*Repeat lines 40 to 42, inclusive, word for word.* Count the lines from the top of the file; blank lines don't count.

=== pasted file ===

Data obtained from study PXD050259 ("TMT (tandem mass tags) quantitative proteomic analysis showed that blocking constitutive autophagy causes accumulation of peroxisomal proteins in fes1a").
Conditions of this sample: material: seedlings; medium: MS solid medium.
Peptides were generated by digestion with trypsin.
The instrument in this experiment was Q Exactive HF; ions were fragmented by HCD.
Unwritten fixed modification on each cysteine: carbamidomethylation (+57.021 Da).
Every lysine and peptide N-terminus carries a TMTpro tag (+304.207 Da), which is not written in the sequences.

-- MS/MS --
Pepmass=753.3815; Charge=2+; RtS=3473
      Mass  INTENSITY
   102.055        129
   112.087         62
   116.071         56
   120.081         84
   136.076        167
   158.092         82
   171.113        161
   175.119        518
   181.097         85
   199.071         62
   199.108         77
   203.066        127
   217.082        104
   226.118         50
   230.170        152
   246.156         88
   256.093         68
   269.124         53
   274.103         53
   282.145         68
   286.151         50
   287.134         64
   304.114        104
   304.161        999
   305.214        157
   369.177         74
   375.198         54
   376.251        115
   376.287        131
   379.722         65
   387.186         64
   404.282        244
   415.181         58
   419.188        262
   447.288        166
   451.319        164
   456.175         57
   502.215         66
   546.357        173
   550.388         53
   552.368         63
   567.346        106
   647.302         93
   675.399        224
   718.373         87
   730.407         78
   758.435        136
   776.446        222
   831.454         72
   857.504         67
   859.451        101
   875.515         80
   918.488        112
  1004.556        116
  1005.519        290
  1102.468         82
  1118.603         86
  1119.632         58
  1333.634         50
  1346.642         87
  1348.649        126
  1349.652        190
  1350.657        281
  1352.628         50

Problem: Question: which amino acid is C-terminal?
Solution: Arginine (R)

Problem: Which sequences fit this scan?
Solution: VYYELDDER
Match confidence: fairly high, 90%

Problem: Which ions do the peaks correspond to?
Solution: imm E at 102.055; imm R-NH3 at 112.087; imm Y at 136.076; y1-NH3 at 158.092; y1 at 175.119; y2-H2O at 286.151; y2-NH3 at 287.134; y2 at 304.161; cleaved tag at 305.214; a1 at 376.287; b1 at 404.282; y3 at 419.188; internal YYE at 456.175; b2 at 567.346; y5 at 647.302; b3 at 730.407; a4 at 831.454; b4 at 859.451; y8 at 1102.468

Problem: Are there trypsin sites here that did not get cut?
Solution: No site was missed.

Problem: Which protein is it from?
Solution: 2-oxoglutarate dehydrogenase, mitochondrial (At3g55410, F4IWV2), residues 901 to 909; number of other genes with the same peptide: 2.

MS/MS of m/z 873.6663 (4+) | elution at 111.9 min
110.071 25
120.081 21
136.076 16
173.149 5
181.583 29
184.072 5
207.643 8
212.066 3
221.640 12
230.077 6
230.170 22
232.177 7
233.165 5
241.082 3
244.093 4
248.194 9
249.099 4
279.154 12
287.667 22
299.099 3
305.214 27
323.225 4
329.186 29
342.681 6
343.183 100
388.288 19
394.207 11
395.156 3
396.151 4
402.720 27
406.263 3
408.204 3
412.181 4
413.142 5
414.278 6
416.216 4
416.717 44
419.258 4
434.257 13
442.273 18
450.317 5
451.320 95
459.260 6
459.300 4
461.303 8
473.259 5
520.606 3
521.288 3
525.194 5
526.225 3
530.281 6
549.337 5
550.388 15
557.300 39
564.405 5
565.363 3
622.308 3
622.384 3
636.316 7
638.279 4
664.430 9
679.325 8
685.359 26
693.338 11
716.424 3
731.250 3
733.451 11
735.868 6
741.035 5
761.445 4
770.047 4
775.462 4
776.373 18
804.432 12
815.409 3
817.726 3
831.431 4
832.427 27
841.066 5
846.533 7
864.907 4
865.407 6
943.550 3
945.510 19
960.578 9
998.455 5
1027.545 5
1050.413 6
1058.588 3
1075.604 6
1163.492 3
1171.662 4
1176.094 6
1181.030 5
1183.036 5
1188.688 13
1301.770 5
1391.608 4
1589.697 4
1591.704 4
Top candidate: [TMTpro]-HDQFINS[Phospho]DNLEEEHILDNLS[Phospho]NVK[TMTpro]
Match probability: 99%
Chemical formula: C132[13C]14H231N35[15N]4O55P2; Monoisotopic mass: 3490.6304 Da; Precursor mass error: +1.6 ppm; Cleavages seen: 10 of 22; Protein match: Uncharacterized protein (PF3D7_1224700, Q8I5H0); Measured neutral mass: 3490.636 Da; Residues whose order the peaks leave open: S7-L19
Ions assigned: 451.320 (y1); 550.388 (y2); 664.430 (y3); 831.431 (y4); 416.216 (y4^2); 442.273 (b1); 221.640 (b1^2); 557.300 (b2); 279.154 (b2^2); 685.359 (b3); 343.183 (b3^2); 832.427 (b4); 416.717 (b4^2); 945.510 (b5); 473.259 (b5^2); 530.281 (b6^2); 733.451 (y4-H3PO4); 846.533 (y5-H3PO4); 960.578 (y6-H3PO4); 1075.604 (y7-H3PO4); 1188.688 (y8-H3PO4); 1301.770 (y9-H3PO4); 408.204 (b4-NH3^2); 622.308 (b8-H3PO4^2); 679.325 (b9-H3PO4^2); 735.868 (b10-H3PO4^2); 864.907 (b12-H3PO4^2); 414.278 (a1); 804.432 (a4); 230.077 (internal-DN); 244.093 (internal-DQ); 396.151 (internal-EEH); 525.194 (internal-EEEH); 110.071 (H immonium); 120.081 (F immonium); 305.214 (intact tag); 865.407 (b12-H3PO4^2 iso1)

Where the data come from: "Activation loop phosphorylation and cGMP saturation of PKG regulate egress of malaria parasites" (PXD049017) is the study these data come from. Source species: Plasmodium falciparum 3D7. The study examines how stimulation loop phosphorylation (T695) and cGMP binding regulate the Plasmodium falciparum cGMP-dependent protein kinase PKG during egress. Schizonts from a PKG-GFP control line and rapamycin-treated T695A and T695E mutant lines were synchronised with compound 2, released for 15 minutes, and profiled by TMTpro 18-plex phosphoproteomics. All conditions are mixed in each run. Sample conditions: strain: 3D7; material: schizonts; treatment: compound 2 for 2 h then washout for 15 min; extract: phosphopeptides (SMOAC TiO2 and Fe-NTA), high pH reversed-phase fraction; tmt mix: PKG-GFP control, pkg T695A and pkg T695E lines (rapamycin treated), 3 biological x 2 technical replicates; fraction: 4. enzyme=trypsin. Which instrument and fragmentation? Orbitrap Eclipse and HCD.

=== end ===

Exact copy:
   387.186         64
   404.282        244
   415.181         58